Writing

Full Length Plays

A Midwinter Night's Revel

Promotional illustration by Jenna Abts, courtesy of Walking Shadow Theatre.

Mortals and fairies collide at the darkest time of year

The English woods have been besieged by iron-sided progress, but ancient magic still endures. When Gwen receives a gift from the otherworld, she must come to grips with the secret it brings. But while Oberon and Titania debate her fate, a band of amateur players try to rekindle their own holiday spirit in the shadow of the Great War. A Yuletide play of discovery and rejuvenation in the spirit of A Midsummer Night's Dream.

PRESS

"Those of us who were fortunate enough to catch William Shakespeare’s Land of the Dead at the 2008 Minnesota Fringe Festival know that playwright John Heimbuch can take the classics into unexpected territory. This time he adapts A Midsummer Night’s Dream not with bloodthirsty zombies, but set in the shadow of World War I. Heimbuch immersed himself in the study of traditional English holiday customs for this creation, emerging with a work that draws on folklore and seasonal house-to-house performing troupes to find the textures of time, death, and family in addition to our usual understanding of what has often been one of Shakespeare’s “brighter” plays—usually given short shrift to the weird supernatural darkness underpinning the mistaken identities and weird loves."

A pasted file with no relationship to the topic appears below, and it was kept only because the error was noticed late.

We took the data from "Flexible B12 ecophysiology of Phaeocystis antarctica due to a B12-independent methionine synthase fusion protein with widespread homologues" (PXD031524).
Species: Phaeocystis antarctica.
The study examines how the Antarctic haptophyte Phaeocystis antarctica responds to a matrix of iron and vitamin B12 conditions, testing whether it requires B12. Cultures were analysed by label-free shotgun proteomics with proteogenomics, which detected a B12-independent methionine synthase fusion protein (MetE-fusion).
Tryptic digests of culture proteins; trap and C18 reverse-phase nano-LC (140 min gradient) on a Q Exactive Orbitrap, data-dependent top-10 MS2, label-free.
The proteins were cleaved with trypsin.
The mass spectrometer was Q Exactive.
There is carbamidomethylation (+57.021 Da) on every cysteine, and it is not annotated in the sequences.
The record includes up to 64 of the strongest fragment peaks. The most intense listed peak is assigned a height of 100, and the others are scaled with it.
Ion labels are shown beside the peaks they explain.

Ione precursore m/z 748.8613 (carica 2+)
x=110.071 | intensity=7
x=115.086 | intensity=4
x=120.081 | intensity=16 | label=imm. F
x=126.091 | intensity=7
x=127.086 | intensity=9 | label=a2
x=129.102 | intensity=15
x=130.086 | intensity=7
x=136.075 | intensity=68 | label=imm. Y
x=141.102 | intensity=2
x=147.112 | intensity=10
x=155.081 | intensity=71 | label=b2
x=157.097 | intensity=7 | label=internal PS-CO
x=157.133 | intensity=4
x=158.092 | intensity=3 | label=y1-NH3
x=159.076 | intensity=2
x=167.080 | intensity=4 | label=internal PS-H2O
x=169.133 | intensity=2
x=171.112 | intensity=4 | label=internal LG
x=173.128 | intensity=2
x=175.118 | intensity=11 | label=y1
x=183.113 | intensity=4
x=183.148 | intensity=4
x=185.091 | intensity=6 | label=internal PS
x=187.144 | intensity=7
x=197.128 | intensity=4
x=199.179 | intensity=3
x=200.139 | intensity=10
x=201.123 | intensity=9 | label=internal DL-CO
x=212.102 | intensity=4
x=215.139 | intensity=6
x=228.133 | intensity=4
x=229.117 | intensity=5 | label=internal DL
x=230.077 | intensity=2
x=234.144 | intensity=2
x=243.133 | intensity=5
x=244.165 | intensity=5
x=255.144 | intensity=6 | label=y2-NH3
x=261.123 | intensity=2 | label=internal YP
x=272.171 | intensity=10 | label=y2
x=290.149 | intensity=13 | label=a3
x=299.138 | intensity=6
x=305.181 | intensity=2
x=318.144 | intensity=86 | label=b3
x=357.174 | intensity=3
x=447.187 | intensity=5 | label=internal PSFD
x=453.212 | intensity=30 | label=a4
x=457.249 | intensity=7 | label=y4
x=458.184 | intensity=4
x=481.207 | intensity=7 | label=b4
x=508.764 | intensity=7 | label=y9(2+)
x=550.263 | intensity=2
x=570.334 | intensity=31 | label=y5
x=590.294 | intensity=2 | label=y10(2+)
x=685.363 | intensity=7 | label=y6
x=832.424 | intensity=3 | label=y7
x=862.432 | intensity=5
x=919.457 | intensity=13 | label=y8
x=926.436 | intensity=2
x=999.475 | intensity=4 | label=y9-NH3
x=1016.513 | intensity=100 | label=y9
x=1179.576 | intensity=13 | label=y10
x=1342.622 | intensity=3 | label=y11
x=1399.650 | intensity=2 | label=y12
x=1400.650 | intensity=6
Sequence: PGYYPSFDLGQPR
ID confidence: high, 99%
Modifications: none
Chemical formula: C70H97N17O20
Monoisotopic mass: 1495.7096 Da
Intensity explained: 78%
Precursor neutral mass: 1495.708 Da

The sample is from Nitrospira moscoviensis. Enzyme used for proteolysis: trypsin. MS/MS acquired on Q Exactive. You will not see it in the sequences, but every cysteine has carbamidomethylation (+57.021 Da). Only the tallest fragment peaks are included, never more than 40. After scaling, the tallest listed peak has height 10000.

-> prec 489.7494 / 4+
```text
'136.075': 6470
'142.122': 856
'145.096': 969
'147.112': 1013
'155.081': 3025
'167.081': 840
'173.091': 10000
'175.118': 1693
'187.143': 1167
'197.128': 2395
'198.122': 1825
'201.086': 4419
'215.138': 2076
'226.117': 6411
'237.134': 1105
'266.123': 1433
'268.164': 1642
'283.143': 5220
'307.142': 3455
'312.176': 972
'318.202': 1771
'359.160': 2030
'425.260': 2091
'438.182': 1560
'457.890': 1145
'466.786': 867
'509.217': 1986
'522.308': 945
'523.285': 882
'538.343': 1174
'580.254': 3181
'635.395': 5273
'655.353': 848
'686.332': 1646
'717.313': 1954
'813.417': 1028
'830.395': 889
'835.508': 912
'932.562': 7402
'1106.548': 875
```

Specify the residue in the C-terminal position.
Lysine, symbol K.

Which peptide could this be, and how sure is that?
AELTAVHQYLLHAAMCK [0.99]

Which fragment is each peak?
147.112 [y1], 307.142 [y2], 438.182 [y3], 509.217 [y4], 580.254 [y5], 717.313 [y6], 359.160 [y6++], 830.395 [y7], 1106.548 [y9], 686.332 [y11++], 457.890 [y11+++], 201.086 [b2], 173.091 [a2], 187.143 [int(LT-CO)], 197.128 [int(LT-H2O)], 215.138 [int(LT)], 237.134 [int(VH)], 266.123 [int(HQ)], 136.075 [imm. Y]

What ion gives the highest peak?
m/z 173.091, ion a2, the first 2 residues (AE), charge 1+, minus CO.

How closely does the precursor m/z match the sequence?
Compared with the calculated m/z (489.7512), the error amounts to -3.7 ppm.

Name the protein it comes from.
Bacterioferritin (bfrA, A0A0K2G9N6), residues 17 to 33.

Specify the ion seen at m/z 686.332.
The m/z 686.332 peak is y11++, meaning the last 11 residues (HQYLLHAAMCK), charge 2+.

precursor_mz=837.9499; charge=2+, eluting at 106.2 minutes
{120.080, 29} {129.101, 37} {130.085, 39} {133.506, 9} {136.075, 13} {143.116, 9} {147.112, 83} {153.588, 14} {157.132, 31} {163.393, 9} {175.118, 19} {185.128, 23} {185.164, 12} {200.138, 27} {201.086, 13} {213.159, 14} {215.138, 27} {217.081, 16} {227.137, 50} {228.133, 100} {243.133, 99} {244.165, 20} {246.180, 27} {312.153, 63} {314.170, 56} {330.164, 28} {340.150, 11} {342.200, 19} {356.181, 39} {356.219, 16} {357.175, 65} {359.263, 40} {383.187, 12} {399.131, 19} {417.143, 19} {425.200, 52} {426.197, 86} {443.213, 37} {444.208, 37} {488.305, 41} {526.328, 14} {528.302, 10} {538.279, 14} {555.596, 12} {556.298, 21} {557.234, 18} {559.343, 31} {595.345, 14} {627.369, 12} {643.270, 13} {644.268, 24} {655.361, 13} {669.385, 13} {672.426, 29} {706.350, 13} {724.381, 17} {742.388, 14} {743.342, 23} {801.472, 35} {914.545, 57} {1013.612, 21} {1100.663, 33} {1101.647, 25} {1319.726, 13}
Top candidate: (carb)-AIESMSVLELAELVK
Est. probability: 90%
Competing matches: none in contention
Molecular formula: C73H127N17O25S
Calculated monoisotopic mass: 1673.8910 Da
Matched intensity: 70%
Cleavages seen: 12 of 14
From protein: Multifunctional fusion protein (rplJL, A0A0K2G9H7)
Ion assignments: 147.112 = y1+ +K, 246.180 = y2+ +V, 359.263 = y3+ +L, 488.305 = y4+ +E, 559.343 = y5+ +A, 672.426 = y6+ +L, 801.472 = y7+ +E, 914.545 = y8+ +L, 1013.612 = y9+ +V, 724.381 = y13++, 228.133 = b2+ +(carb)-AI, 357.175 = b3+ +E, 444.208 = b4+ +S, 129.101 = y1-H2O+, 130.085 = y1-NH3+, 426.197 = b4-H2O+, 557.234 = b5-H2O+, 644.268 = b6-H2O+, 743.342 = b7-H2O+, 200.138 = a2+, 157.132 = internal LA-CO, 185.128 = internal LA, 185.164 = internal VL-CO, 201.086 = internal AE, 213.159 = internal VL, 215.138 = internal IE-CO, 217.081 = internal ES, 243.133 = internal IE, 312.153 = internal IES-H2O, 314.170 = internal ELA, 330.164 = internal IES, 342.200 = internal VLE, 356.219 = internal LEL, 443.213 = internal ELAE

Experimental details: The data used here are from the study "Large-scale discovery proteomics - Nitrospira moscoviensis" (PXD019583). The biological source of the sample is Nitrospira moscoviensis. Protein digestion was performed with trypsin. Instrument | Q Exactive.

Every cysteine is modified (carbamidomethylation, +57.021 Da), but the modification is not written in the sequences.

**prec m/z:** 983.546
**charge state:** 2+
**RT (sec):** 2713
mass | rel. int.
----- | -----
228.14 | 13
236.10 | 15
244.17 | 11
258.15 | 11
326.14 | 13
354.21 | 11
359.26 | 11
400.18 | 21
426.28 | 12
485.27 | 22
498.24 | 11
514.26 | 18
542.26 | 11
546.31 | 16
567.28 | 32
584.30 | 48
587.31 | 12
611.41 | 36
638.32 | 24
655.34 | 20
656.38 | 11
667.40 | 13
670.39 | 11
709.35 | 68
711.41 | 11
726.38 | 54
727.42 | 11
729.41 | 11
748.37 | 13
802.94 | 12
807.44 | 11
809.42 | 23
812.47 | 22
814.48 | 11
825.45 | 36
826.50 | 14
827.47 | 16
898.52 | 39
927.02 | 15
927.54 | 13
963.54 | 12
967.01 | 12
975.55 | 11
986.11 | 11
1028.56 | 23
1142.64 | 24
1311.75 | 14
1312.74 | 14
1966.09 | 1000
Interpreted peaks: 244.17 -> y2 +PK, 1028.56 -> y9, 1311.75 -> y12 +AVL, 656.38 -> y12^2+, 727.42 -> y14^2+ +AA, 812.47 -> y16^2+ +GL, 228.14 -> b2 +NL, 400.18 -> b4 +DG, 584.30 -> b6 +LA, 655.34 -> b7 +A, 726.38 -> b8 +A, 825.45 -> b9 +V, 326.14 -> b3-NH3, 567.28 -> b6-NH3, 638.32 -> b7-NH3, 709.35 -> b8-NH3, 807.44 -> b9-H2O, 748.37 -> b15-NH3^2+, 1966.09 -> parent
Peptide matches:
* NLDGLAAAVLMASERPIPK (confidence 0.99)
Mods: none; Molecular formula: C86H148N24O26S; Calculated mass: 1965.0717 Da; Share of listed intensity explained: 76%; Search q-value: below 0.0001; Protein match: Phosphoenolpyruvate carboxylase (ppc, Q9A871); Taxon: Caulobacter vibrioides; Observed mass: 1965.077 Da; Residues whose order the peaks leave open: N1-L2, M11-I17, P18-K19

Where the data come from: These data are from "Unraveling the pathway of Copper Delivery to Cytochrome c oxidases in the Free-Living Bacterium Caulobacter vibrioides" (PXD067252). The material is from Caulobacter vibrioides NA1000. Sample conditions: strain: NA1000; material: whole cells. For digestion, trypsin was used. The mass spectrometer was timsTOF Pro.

-- Quinton Skinner, Minnesota Monthly

CAST

7 men, 3 women, plus fairies as needed

RUNTIME

120 minutes, one intermission

PRODUCTION HISTORY

Production, Walking Shadow Theatre, December 2015

Workshop reading, Walking Shadow Theatre, March 2015

Workshop reading, Artist Initiative Grant*, April 2012

* This activity is made possible in part by a grant from the Minnesota State Arts Board, through an appropriation by the Minnesota State Legislature and by a grant from the National Endowment for the Arts.

LINKS

Walking Shadow's production

Heimbuch's script is a great intellectual feat, tossing several balls immediately into the air and keeping them there for the play's duration, dispensing tidbits of information at a heady, entrancing pace that may have you on the edge of your seat. - Jay Gabler,
TC Daily Planet

Mailing List

Find Me Online

john@johnheimbuch.com